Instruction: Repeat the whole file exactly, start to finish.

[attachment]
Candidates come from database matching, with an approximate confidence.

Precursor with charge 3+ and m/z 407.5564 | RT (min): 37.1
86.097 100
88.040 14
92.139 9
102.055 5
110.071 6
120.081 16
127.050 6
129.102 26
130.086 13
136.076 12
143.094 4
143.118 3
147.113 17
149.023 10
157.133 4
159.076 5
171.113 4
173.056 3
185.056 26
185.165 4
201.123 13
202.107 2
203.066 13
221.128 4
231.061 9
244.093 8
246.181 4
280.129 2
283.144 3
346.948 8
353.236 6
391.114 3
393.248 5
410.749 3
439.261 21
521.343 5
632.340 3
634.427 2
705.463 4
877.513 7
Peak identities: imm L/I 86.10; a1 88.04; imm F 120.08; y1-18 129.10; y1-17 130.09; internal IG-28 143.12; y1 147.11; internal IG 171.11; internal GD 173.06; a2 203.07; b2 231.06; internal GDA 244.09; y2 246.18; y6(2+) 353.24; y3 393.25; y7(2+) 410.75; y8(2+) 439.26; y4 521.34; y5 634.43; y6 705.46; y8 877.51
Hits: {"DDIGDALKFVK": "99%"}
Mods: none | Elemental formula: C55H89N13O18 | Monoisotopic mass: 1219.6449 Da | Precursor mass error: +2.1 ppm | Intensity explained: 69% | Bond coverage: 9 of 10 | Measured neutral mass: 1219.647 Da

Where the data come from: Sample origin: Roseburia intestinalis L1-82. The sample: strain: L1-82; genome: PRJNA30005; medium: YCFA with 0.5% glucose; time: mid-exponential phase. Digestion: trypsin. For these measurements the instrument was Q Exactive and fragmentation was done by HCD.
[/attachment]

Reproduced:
Candidates come from database matching, with an approximate confidence.

Precursor with charge 3+ and m/z 407.5564 | RT (min): 37.1
86.097 100
88.040 14
92.139 9
102.055 5
110.071 6
120.081 16
127.050 6
129.102 26
130.086 13
136.076 12
143.094 4
143.118 3
147.113 17
149.023 10
157.133 4
159.076 5
171.113 4
173.056 3
185.056 26
185.165 4
201.123 13
202.107 2
203.066 13
221.128 4
231.061 9
244.093 8
246.181 4
280.129 2
283.144 3
346.948 8
353.236 6
391.114 3
393.248 5
410.749 3
439.261 21
521.343 5
632.340 3
634.427 2
705.463 4
877.513 7
Peak identities: imm L/I 86.10; a1 88.04; imm F 120.08; y1-18 129.10; y1-17 130.09; internal IG-28 143.12; y1 147.11; internal IG 171.11; internal GD 173.06; a2 203.07; b2 231.06; internal GDA 244.09; y2 246.18; y6(2+) 353.24; y3 393.25; y7(2+) 410.75; y8(2+) 439.26; y4 521.34; y5 634.43; y6 705.46; y8 877.51
Hits: {"DDIGDALKFVK": "99%"}
Mods: none | Elemental formula: C55H89N13O18 | Monoisotopic mass: 1219.6449 Da | Precursor mass error: +2.1 ppm | Intensity explained: 69% | Bond coverage: 9 of 10 | Measured neutral mass: 1219.647 Da

Where the data come from: Sample origin: Roseburia intestinalis L1-82. The sample: strain: L1-82; genome: PRJNA30005; medium: YCFA with 0.5% glucose; time: mid-exponential phase. Digestion: trypsin. For these measurements the instrument was Q Exactive and fragmentation was done by HCD.